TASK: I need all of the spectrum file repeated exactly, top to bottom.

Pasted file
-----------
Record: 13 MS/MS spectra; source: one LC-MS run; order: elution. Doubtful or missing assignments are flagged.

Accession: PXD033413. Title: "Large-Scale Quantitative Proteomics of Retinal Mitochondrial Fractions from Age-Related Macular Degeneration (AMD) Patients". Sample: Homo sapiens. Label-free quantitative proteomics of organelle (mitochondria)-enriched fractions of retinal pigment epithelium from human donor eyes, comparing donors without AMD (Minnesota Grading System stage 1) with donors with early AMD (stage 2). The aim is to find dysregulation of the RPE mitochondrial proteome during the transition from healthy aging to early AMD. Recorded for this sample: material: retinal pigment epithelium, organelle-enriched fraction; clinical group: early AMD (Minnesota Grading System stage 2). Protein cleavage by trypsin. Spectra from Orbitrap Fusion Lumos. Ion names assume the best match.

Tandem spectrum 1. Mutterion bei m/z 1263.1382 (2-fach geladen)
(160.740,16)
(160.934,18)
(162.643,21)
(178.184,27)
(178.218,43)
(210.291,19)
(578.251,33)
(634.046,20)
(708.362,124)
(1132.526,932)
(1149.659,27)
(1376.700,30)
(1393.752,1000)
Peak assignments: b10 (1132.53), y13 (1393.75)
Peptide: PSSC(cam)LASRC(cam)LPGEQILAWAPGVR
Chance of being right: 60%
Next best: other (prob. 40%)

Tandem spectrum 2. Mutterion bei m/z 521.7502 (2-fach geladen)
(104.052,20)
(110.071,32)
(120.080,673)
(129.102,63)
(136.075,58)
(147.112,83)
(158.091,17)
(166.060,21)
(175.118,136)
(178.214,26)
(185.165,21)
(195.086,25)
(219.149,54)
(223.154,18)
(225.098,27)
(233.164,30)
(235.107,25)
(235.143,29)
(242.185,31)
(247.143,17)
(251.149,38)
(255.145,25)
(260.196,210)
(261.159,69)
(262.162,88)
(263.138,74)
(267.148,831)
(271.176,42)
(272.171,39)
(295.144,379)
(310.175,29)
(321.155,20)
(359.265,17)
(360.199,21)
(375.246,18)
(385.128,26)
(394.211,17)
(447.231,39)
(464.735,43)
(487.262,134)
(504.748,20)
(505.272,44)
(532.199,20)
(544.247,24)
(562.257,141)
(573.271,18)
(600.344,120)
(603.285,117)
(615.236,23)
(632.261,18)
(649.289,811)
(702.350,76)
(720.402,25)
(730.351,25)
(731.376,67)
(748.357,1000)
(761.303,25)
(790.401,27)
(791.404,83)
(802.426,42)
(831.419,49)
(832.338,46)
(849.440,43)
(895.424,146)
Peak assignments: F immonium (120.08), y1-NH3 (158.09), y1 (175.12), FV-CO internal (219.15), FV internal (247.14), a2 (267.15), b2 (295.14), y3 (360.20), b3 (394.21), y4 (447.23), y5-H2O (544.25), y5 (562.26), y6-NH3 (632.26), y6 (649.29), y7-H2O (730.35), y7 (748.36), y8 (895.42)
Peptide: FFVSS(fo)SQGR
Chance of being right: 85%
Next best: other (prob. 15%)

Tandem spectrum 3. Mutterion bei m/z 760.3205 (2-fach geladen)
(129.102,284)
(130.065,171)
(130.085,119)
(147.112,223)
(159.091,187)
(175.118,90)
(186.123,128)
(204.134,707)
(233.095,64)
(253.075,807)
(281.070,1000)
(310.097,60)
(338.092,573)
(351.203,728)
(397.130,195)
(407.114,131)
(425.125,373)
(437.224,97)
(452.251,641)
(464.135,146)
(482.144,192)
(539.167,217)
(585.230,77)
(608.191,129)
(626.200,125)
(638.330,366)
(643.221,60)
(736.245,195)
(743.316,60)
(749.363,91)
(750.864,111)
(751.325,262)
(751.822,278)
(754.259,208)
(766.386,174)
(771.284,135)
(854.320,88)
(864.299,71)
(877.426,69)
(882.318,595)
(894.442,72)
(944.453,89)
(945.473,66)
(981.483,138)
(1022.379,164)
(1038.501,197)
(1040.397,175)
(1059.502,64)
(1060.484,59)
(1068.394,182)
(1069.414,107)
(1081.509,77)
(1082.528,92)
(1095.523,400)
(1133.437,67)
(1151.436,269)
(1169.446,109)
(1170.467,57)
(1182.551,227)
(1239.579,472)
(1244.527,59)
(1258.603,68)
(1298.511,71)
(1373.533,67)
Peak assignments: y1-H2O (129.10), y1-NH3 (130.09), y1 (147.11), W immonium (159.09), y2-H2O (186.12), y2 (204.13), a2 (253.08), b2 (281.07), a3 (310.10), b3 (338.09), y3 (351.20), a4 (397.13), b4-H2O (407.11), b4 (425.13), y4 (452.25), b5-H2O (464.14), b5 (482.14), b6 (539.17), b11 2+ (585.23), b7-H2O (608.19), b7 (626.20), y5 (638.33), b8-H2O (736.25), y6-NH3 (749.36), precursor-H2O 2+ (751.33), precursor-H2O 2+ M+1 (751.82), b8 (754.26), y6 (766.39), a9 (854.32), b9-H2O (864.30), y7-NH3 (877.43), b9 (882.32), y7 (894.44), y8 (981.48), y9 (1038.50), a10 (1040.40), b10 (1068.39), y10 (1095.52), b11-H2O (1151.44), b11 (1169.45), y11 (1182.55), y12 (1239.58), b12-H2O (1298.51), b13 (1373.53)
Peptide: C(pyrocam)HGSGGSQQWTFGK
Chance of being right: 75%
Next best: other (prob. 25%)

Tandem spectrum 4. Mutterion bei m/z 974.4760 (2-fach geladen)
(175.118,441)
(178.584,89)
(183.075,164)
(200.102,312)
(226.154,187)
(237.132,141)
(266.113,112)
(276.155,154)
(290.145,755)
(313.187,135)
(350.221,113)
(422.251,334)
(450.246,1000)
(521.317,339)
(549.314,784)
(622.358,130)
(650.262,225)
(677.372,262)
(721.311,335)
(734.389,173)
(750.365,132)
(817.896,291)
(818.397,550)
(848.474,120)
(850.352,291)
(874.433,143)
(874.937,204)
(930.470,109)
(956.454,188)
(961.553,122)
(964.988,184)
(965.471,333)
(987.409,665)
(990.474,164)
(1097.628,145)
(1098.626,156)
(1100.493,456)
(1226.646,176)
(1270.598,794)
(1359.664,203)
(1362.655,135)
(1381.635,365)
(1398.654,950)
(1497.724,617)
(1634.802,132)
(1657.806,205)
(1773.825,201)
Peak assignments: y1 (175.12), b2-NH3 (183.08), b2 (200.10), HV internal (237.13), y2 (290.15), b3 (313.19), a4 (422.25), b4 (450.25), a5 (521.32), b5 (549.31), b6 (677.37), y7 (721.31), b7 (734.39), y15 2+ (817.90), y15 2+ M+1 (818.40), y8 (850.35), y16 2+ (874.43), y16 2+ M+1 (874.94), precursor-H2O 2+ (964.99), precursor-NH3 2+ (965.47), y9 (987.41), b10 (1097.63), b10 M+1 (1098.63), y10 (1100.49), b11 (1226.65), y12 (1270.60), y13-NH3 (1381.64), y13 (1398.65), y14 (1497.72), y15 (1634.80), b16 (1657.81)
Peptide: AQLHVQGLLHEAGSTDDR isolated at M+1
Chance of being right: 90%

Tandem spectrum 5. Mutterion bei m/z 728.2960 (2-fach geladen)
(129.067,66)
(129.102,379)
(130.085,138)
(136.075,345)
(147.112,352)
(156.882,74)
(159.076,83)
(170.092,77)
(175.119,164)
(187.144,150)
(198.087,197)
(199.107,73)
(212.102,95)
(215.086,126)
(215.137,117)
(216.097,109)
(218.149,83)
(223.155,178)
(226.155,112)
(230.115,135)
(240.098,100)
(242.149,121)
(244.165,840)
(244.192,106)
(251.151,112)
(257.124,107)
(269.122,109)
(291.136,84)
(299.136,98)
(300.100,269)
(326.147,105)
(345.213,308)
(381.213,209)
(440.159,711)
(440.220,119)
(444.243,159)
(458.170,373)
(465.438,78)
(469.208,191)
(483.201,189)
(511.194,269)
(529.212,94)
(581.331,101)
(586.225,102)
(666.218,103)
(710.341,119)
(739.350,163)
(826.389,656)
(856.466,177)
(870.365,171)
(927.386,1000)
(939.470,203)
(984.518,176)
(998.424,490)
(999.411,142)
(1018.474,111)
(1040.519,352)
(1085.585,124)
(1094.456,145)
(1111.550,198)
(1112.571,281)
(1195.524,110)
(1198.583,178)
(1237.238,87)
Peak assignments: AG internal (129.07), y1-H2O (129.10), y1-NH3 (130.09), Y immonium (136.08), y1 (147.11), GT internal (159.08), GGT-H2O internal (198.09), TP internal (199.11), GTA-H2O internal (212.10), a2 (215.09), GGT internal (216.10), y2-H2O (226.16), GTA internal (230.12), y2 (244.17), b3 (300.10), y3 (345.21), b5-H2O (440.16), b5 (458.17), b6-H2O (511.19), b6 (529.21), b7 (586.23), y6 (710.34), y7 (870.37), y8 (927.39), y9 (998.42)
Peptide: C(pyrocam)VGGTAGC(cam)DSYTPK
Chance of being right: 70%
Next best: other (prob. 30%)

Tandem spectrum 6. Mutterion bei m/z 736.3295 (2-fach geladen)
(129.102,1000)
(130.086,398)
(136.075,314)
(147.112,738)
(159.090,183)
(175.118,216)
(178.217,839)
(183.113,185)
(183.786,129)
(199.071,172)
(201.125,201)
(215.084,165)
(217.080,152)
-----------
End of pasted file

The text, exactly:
Record: 13 MS/MS spectra; source: one LC-MS run; order: elution. Doubtful or missing assignments are flagged.

Accession: PXD033413. Title: "Large-Scale Quantitative Proteomics of Retinal Mitochondrial Fractions from Age-Related Macular Degeneration (AMD) Patients". Sample: Homo sapiens. Label-free quantitative proteomics of organelle (mitochondria)-enriched fractions of retinal pigment epithelium from human donor eyes, comparing donors without AMD (Minnesota Grading System stage 1) with donors with early AMD (stage 2). The aim is to find dysregulation of the RPE mitochondrial proteome during the transition from healthy aging to early AMD. Recorded for this sample: material: retinal pigment epithelium, organelle-enriched fraction; clinical group: early AMD (Minnesota Grading System stage 2). Protein cleavage by trypsin. Spectra from Orbitrap Fusion Lumos. Ion names assume the best match.

Tandem spectrum 1. Mutterion bei m/z 1263.1382 (2-fach geladen)
(160.740,16)
(160.934,18)
(162.643,21)
(178.184,27)
(178.218,43)
(210.291,19)
(578.251,33)
(634.046,20)
(708.362,124)
(1132.526,932)
(1149.659,27)
(1376.700,30)
(1393.752,1000)
Peak assignments: b10 (1132.53), y13 (1393.75)
Peptide: PSSC(cam)LASRC(cam)LPGEQILAWAPGVR
Chance of being right: 60%
Next best: other (prob. 40%)

Tandem spectrum 2. Mutterion bei m/z 521.7502 (2-fach geladen)
(104.052,20)
(110.071,32)
(120.080,673)
(129.102,63)
(136.075,58)
(147.112,83)
(158.091,17)
(166.060,21)
(175.118,136)
(178.214,26)
(185.165,21)
(195.086,25)
(219.149,54)
(223.154,18)
(225.098,27)
(233.164,30)
(235.107,25)
(235.143,29)
(242.185,31)
(247.143,17)
(251.149,38)
(255.145,25)
(260.196,210)
(261.159,69)
(262.162,88)
(263.138,74)
(267.148,831)
(271.176,42)
(272.171,39)
(295.144,379)
(310.175,29)
(321.155,20)
(359.265,17)
(360.199,21)
(375.246,18)
(385.128,26)
(394.211,17)
(447.231,39)
(464.735,43)
(487.262,134)
(504.748,20)
(505.272,44)
(532.199,20)
(544.247,24)
(562.257,141)
(573.271,18)
(600.344,120)
(603.285,117)
(615.236,23)
(632.261,18)
(649.289,811)
(702.350,76)
(720.402,25)
(730.351,25)
(731.376,67)
(748.357,1000)
(761.303,25)
(790.401,27)
(791.404,83)
(802.426,42)
(831.419,49)
(832.338,46)
(849.440,43)
(895.424,146)
Peak assignments: F immonium (120.08), y1-NH3 (158.09), y1 (175.12), FV-CO internal (219.15), FV internal (247.14), a2 (267.15), b2 (295.14), y3 (360.20), b3 (394.21), y4 (447.23), y5-H2O (544.25), y5 (562.26), y6-NH3 (632.26), y6 (649.29), y7-H2O (730.35), y7 (748.36), y8 (895.42)
Peptide: FFVSS(fo)SQGR
Chance of being right: 85%
Next best: other (prob. 15%)

Tandem spectrum 3. Mutterion bei m/z 760.3205 (2-fach geladen)
(129.102,284)
(130.065,171)
(130.085,119)
(147.112,223)
(159.091,187)
(175.118,90)
(186.123,128)
(204.134,707)
(233.095,64)
(253.075,807)
(281.070,1000)
(310.097,60)
(338.092,573)
(351.203,728)
(397.130,195)
(407.114,131)
(425.125,373)
(437.224,97)
(452.251,641)
(464.135,146)
(482.144,192)
(539.167,217)
(585.230,77)
(608.191,129)
(626.200,125)
(638.330,366)
(643.221,60)
(736.245,195)
(743.316,60)
(749.363,91)
(750.864,111)
(751.325,262)
(751.822,278)
(754.259,208)
(766.386,174)
(771.284,135)
(854.320,88)
(864.299,71)
(877.426,69)
(882.318,595)
(894.442,72)
(944.453,89)
(945.473,66)
(981.483,138)
(1022.379,164)
(1038.501,197)
(1040.397,175)
(1059.502,64)
(1060.484,59)
(1068.394,182)
(1069.414,107)
(1081.509,77)
(1082.528,92)
(1095.523,400)
(1133.437,67)
(1151.436,269)
(1169.446,109)
(1170.467,57)
(1182.551,227)
(1239.579,472)
(1244.527,59)
(1258.603,68)
(1298.511,71)
(1373.533,67)
Peak assignments: y1-H2O (129.10), y1-NH3 (130.09), y1 (147.11), W immonium (159.09), y2-H2O (186.12), y2 (204.13), a2 (253.08), b2 (281.07), a3 (310.10), b3 (338.09), y3 (351.20), a4 (397.13), b4-H2O (407.11), b4 (425.13), y4 (452.25), b5-H2O (464.14), b5 (482.14), b6 (539.17), b11 2+ (585.23), b7-H2O (608.19), b7 (626.20), y5 (638.33), b8-H2O (736.25), y6-NH3 (749.36), precursor-H2O 2+ (751.33), precursor-H2O 2+ M+1 (751.82), b8 (754.26), y6 (766.39), a9 (854.32), b9-H2O (864.30), y7-NH3 (877.43), b9 (882.32), y7 (894.44), y8 (981.48), y9 (1038.50), a10 (1040.40), b10 (1068.39), y10 (1095.52), b11-H2O (1151.44), b11 (1169.45), y11 (1182.55), y12 (1239.58), b12-H2O (1298.51), b13 (1373.53)
Peptide: C(pyrocam)HGSGGSQQWTFGK
Chance of being right: 75%
Next best: other (prob. 25%)

Tandem spectrum 4. Mutterion bei m/z 974.4760 (2-fach geladen)
(175.118,441)
(178.584,89)
(183.075,164)
(200.102,312)
(226.154,187)
(237.132,141)
(266.113,112)
(276.155,154)
(290.145,755)
(313.187,135)
(350.221,113)
(422.251,334)
(450.246,1000)
(521.317,339)
(549.314,784)
(622.358,130)
(650.262,225)
(677.372,262)
(721.311,335)
(734.389,173)
(750.365,132)
(817.896,291)
(818.397,550)
(848.474,120)
(850.352,291)
(874.433,143)
(874.937,204)
(930.470,109)
(956.454,188)
(961.553,122)
(964.988,184)
(965.471,333)
(987.409,665)
(990.474,164)
(1097.628,145)
(1098.626,156)
(1100.493,456)
(1226.646,176)
(1270.598,794)
(1359.664,203)
(1362.655,135)
(1381.635,365)
(1398.654,950)
(1497.724,617)
(1634.802,132)
(1657.806,205)
(1773.825,201)
Peak assignments: y1 (175.12), b2-NH3 (183.08), b2 (200.10), HV internal (237.13), y2 (290.15), b3 (313.19), a4 (422.25), b4 (450.25), a5 (521.32), b5 (549.31), b6 (677.37), y7 (721.31), b7 (734.39), y15 2+ (817.90), y15 2+ M+1 (818.40), y8 (850.35), y16 2+ (874.43), y16 2+ M+1 (874.94), precursor-H2O 2+ (964.99), precursor-NH3 2+ (965.47), y9 (987.41), b10 (1097.63), b10 M+1 (1098.63), y10 (1100.49), b11 (1226.65), y12 (1270.60), y13-NH3 (1381.64), y13 (1398.65), y14 (1497.72), y15 (1634.80), b16 (1657.81)
Peptide: AQLHVQGLLHEAGSTDDR isolated at M+1
Chance of being right: 90%

Tandem spectrum 5. Mutterion bei m/z 728.2960 (2-fach geladen)
(129.067,66)
(129.102,379)
(130.085,138)
(136.075,345)
(147.112,352)
(156.882,74)
(159.076,83)
(170.092,77)
(175.119,164)
(187.144,150)
(198.087,197)
(199.107,73)
(212.102,95)
(215.086,126)
(215.137,117)
(216.097,109)
(218.149,83)
(223.155,178)
(226.155,112)
(230.115,135)
(240.098,100)
(242.149,121)
(244.165,840)
(244.192,106)
(251.151,112)
(257.124,107)
(269.122,109)
(291.136,84)
(299.136,98)
(300.100,269)
(326.147,105)
(345.213,308)
(381.213,209)
(440.159,711)
(440.220,119)
(444.243,159)
(458.170,373)
(465.438,78)
(469.208,191)
(483.201,189)
(511.194,269)
(529.212,94)
(581.331,101)
(586.225,102)
(666.218,103)
(710.341,119)
(739.350,163)
(826.389,656)
(856.466,177)
(870.365,171)
(927.386,1000)
(939.470,203)
(984.518,176)
(998.424,490)
(999.411,142)
(1018.474,111)
(1040.519,352)
(1085.585,124)
(1094.456,145)
(1111.550,198)
(1112.571,281)
(1195.524,110)
(1198.583,178)
(1237.238,87)
Peak assignments: AG internal (129.07), y1-H2O (129.10), y1-NH3 (130.09), Y immonium (136.08), y1 (147.11), GT internal (159.08), GGT-H2O internal (198.09), TP internal (199.11), GTA-H2O internal (212.10), a2 (215.09), GGT internal (216.10), y2-H2O (226.16), GTA internal (230.12), y2 (244.17), b3 (300.10), y3 (345.21), b5-H2O (440.16), b5 (458.17), b6-H2O (511.19), b6 (529.21), b7 (586.23), y6 (710.34), y7 (870.37), y8 (927.39), y9 (998.42)
Peptide: C(pyrocam)VGGTAGC(cam)DSYTPK
Chance of being right: 70%
Next best: other (prob. 30%)

Tandem spectrum 6. Mutterion bei m/z 736.3295 (2-fach geladen)
(129.102,1000)
(130.086,398)
(136.075,314)
(147.112,738)
(159.090,183)
(175.118,216)
(178.217,839)
(183.113,185)
(183.786,129)
(199.071,172)
(201.125,201)
(215.084,165)
(217.080,152)